Possible Ways to Conclude Deliberative Practices
Like the diverse types of deliberative exercises—from discussion to dramatization to debate—there are equally diverse means to conclude these activities. Any of the following activities can serve as a way to wrap-up deliberation exercises. While there are both advantages and disadvantages listed for each activity, the exercises proposed can prepare students for future participation in deliberative forums.
Voting: Students can vote at the end of a deliberative exercise, endorsing or refuting particular viewpoints.. Disadvantage: Some students might be alienated if they are in the minority. Voting may also give students the impression that “the issue is decided” and they need not continue their deliberation. Advantage: Students get a clear picture of who supports what ideas.
Consensus-building: Students could be asked to come to a consensus on the problem diagnosis, the judgment criteria, and/or a final decision. Consensus could mean “complete” consensus with every person assenting, or could mean a “super-majority” of group members assenting. Disadvantage: Consensus is often times impossible to develop. Teachers facilitating consensus often have to be very skilled at finding points of agreement. The more aggressive or gregarious students can persuade classmates into consensus. Advantage: Encouraging students to find a common ground that they can all agree upon, and teaching them about alternative ways in which they can make decisions can provide useful models for future action.
Minority/Majority reports: Much like the Supreme Court, this process of concluding a deliberative exercise would split the class into two parts: a majority and a minority where each group assembles a report to summarize their conclusions. Students can then agree with part of the majority report, part of the minority report, or reports in their entirety. Disadvantage: Necessitates a fair amount of class time to implement. Emphasis on individual response sacrifices collective decision-making. Advantage: Provides students with a complicated model of decision-making that is not necessarily either/or, but explores the shades of grey inherent in all decisions. Encourages small group work and facilitates self-expression of individual viewpoints.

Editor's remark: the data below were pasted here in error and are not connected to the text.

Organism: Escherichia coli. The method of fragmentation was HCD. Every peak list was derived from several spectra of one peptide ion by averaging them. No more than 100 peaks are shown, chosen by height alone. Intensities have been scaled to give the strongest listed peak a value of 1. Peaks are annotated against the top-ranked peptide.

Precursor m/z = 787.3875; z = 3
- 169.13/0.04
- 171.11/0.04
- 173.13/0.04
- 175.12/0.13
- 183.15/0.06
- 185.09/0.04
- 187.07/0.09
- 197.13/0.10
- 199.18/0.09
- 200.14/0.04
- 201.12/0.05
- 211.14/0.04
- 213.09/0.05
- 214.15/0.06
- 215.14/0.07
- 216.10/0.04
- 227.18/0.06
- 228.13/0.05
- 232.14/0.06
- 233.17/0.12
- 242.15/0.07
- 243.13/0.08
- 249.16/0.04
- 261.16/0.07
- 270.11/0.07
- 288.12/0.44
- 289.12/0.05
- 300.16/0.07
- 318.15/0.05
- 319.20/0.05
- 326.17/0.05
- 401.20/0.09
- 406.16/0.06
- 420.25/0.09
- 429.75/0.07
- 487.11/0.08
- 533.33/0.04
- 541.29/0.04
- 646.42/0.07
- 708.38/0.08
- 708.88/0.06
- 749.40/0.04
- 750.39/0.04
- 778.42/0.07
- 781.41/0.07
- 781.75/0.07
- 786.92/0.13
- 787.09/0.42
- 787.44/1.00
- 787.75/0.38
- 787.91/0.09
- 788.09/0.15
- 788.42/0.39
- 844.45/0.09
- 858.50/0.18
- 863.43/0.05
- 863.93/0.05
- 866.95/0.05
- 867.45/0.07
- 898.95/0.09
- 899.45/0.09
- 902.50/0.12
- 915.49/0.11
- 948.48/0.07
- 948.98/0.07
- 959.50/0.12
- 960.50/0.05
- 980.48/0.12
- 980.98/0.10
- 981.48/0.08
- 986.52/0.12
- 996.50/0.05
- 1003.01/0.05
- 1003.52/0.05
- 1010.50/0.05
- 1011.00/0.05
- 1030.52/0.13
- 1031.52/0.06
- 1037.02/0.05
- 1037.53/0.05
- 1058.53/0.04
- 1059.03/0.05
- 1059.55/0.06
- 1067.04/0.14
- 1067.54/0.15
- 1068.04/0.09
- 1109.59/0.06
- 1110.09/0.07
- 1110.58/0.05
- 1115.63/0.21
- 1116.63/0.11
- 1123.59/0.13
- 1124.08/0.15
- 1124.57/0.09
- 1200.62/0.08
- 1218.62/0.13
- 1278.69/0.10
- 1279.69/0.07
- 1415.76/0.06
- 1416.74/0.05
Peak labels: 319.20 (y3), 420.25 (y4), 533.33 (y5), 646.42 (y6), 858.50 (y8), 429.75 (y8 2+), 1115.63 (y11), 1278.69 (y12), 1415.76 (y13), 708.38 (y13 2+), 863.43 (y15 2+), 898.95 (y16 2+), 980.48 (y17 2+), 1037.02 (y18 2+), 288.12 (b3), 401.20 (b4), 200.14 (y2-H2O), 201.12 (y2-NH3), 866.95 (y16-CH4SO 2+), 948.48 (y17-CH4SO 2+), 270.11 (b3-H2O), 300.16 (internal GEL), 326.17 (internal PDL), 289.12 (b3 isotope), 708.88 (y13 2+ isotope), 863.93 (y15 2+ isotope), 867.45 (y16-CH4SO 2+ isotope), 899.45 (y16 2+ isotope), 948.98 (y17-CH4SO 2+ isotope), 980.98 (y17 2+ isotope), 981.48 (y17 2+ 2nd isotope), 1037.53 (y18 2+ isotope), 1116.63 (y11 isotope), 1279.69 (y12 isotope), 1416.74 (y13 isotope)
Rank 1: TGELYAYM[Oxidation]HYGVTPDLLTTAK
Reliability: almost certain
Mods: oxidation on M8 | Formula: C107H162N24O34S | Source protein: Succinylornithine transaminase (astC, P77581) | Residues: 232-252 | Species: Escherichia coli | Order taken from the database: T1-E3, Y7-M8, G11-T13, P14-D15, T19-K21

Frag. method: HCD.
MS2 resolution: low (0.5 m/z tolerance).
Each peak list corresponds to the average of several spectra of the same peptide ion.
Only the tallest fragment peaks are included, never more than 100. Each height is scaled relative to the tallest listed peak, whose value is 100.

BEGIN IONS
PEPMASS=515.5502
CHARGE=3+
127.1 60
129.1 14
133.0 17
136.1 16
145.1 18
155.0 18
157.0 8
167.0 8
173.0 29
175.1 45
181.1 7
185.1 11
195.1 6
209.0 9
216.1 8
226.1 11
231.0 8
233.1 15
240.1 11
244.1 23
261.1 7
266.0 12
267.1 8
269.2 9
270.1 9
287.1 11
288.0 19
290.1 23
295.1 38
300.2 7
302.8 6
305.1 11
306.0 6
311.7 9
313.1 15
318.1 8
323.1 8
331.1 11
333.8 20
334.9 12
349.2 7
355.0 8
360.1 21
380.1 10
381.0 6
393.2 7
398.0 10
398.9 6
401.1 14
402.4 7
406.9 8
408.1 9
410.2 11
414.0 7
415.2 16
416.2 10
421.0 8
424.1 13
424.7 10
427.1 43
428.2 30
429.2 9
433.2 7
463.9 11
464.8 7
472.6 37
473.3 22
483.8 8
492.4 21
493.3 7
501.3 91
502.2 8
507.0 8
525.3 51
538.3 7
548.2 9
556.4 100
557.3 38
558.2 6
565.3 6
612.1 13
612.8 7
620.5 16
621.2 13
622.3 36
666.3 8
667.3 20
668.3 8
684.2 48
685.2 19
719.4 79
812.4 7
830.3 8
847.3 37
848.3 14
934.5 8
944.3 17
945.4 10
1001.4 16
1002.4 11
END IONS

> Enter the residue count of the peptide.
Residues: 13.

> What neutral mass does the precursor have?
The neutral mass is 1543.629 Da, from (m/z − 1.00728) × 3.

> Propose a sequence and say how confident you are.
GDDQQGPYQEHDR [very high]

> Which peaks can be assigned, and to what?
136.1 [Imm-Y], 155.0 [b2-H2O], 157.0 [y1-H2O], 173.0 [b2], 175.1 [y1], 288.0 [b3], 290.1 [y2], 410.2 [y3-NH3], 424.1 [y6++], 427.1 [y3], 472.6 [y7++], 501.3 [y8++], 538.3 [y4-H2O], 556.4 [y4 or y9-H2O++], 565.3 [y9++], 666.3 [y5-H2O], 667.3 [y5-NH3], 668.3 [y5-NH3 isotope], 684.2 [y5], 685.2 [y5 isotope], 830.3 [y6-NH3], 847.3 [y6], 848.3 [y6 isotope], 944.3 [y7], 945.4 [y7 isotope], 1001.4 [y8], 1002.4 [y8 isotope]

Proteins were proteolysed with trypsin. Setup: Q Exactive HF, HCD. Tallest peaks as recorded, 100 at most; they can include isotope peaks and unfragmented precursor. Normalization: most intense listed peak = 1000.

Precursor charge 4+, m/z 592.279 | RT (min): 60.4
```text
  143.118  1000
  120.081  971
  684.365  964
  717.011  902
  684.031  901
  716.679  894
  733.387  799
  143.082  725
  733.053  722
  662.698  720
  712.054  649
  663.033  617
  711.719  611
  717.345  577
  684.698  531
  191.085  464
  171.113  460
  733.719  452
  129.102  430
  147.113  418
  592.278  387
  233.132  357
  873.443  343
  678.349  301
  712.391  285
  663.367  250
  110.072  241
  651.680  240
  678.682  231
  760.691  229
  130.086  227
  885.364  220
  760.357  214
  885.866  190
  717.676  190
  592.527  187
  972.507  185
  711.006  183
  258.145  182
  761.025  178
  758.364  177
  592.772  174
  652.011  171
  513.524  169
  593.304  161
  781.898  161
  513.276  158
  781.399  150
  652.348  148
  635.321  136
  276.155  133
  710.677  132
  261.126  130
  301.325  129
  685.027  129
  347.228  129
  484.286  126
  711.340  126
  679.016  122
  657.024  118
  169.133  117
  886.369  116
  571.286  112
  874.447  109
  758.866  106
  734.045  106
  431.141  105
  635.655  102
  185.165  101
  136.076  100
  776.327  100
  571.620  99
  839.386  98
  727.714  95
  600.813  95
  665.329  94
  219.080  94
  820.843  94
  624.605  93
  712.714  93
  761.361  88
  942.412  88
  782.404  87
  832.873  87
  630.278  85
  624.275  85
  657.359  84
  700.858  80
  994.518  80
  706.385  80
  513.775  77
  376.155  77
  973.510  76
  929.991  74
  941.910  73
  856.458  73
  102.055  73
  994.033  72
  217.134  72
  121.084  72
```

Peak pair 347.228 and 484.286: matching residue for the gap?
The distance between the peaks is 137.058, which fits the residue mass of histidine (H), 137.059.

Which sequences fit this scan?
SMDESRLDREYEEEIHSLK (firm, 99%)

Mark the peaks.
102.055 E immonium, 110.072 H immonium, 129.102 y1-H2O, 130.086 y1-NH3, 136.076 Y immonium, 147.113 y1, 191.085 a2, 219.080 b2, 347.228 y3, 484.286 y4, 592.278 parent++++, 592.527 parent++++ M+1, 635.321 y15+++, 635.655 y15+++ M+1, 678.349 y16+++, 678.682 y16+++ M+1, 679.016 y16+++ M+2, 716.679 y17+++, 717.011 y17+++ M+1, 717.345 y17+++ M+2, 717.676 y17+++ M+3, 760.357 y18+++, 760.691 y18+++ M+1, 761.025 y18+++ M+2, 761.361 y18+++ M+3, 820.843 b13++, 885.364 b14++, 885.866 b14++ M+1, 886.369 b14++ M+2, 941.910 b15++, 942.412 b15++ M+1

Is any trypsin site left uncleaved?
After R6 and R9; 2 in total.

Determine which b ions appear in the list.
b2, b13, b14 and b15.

Question and answer: Critical issues can be turned over and further scrutinized by an in-depth question and answer session, either between instructor and students or among the students themselves. This provides an opportunity for some people to involve themselves in the conversation in a way that does not require them to take a defined position on the issue. Disadvantage: Students might not have quality questions to contribute. Students’ answers might display evasiveness or ignorance. Advantage: Encourages further class participation. Increases public scrutiny of specific issues through direct interrogation.
Deliberative writing: The task of reflecting on critical issues and translating student thoughts to the written page could be a valuable exercise for students. Students could write about the ways their opinion changed or remained the same, what they found most persuasive, and what decision should be made. This promotes individual, instead of a group, decision-making. Disadvantage: Writing is generally more time-intensive than oral processes. Writing does not usually facilitate oral delivery competencies, though could be used as a starting point for future oral exercises. Advantage: Rewards students who might not have excellent oral competencies but excel at the written word.
Meta-reflection: The reflective turn can be an appropriate conclusion to deliberative activities. Questions can be asked about process (standards of argument, clash of competing perspectives, style, raising of hostilities, whose voice in the classroom was not heard, whose perspective on the issue outside the classroom was not heard) and content (what information is needed to make a decision, what are the critical points of contention.
Disadvantage: Fails to provide “practical judgment.” Advantage: Encourages consideration of the process of deliberation and assists in improving future deliberation practices.